Chuck and Wendy’s sex life was introduced in the first scene of the pilot in what seemed like a clichéd premium cable-edgy opener (Wendy stubbing out a cigarette on Chuck’s bare chest and peeing on the wound). But as Billions unfolded, it made their sex life integral to the series and to our understanding of their marriage, which was woven around an excitingly unstable mix of danger and trust. (Wendy was on the inside of Bobby’s company, and in fact had known him for longer than she’d known Chuck.) The moment where Chuck visits a dominatrix without asking Wendy first, then uses their safe word much more quickly than usual because he feels guilty for going behind her back, is one of TV’s more sophisticated depictions of sexual practices that are more often trotted out for alleged shock value or easy laughs. At first I thought Chuck looked at Wendy and Bobby talking on that bridge and assumed they were having an affair, but now I don’t think that’s remotely what the moment was about; it was more about the lack of intimacy that Chuck experienced with Wendy at that fraught stage in their relationship, and maybe the idea that she was getting something out of her relationship with Bobby that she wasn’t getting from Chuck.
Wendy and Chuck’s sex life was one of many aspects of Billions that deepened over time. The show also showed us that Bobby, rather than being a working-class hero who also happened to be a business genius, was somewhat resented or distrusted by people in his community because he’d risen so high and moved so far away from them, geographically and emotionally. There’s a touch of Jay Gatsby to the character — not just in the reinvention aspect, or in the fact that Bobby’s fortune is built on a kind of crime (more on that in a moment), but in how Bobby embraces signifiers of super-wealth in large part because they are signifiers, assuring him that he’s not that outer-borough nobody anymore. (This is all mixed up with his childhood abandonment issues as well, and Billions was wise not to spell these out too explicitly, just as it’s wise not to underline Chuck’s resentment of his investor father, who he’s symbolically destroying by going after Bobby, and in the process, spying on his own wife and stealing her private records.)
The writing and direction of the episodes get across the idea that ethical behavior isn’t either/or — that there’s a continuum, with utter scrupulousness on one end and sociopathic indifference on the other, and people slide along it depending on what’s happening in their lives and what they want to achieve, possess, protect, or save. Season one’s best exchange is the long one between Wendy and Bobby, where they spend all night picking over that long con involving a terminally ill employee that Bobby used to torpedo federal investigators’ case against him. He worries that he could’ve just insisted on medical treatment for the employee and extended his life for a few months instead of using him to protect his business. Then he asks her if he’s a sociopath. While cautioning him that he’s “self-sabotaging,” she reassures him that no one who was truly concerned about being a sociopath could actually be one, then warns him that he has the ability to turn his emotions on and off as needed, which means he’s in a sociopathy danger zone. His behavior on 9/11 suggests this has always been an issue for him. He tells outraged relatives, colleagues, and firefighters that he saw the first plane hit the towers and realized he had to do something to provide for the families; although the show doesn’t entirely rule this possibility out, it seems more likely that he was just behaving instinctively, looking for an opportunity to make money on a day when almost anyone else would have other things on their minds. (The scene where Bobby figures out who sent the video of the punch-out at the pool by remembering the position of everyone who was there is a great reminder of how the character got to where he is: by paying attention to details even when he’s at his most emotional.)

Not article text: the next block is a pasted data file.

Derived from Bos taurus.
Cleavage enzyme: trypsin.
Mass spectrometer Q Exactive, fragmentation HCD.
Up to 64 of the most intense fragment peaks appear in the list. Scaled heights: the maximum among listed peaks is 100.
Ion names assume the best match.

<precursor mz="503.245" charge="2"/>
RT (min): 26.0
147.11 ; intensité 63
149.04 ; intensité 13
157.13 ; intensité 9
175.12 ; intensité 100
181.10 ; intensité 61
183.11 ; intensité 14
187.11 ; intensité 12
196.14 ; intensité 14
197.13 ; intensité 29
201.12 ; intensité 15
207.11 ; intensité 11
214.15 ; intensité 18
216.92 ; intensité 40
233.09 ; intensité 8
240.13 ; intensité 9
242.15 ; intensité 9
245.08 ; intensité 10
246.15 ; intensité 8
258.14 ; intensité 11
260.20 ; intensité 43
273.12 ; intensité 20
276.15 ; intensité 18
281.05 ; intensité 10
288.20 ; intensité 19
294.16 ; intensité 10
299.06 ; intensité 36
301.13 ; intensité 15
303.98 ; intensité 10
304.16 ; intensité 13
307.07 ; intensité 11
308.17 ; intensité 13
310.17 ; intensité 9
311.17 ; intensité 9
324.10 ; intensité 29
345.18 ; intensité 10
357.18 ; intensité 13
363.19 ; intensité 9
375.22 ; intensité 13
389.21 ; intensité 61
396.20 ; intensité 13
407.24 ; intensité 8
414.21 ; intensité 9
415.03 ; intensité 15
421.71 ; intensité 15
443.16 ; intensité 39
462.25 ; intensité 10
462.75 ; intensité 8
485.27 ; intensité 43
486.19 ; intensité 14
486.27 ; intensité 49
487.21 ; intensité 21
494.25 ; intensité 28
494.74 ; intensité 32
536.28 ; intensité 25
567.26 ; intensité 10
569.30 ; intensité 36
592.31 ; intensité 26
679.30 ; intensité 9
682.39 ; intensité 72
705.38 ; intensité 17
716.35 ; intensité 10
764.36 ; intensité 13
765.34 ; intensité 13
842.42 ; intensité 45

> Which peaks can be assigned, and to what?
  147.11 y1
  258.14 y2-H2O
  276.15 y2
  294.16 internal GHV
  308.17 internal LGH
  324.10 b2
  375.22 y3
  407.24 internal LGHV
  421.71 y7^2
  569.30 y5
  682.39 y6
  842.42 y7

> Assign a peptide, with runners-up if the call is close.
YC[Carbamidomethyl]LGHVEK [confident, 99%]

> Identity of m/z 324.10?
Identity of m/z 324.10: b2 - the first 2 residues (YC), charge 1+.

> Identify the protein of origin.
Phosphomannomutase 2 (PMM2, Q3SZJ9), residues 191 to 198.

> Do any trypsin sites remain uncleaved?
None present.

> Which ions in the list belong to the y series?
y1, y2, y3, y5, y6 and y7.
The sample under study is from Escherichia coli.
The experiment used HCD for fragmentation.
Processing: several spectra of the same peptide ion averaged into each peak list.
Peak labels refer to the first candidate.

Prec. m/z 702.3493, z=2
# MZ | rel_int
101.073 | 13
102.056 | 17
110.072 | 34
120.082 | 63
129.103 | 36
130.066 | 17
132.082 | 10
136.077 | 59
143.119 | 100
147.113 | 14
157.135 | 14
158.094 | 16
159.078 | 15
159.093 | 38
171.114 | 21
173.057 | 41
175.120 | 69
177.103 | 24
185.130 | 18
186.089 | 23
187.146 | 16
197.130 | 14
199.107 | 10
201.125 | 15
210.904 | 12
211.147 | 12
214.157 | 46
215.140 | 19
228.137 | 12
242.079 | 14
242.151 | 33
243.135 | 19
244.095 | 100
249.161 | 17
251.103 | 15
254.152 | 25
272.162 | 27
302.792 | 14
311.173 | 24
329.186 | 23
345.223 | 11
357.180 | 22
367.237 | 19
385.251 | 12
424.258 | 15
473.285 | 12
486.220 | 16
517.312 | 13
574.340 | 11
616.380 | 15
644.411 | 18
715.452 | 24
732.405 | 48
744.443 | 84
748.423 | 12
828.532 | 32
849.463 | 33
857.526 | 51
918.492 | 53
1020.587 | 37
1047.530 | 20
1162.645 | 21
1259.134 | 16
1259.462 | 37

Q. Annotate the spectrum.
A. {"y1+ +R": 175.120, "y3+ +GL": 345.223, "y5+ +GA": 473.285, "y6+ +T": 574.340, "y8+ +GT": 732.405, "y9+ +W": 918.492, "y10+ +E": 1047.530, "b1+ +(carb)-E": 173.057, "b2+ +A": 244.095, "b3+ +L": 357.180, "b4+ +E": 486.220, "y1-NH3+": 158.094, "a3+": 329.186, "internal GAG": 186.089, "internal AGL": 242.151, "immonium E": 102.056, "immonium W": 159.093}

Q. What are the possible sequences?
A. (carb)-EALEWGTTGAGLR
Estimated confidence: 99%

If Billions were as consistently excellent throughout as it was in these moments, it would be one of the best dramas on the air. Unfortunately, there’s a lot of air in the plotting, a lot of subplots that just aren’t compelling (I don’t care about who’s sleeping with whom in the various offices — not on this show; I’d rather spend more time watching David Costabile’s fixer, Wags, talk to Bobby about money). There are too many moments where the storytelling seems to reboot itself to fill out an allotted 12 episodes, and too many moments where the actors and the scene have done a fine job of getting a point across but the dialogue still feels compelled to sum up for us. And as increasingly finely detailed as Bobby’s character is, something about Damian Lewis’s performance still isn’t doing it for me. He’s very believable as a straight-up decent guy or a tortured soul, but I’ve never found him credible as a working-class East Coast guy or as a man who made billions by being off-the-cuff charming, and a financial savant, too. (I don’t know whom I’d believe in that role — Jon Bernthal, probably.) Right now the best I can say about him is that he’s doing a heroic job of overcoming seeming miscast.
And as strong as that final showdown between Bobby and Chuck was, it arrived six episodes too late. I am more intrigued by these main characters now than I was 12 TV hours ago, but I’m not sure that I want to spend another 12 hours in their company; the realization that their battle royale was only just warmed up was probably meant to be elating but came across as deflating. It made Billions seem as if it had fallen prey to the most persistent curse of serialized TV: the tendency to mistake running in place for a journey.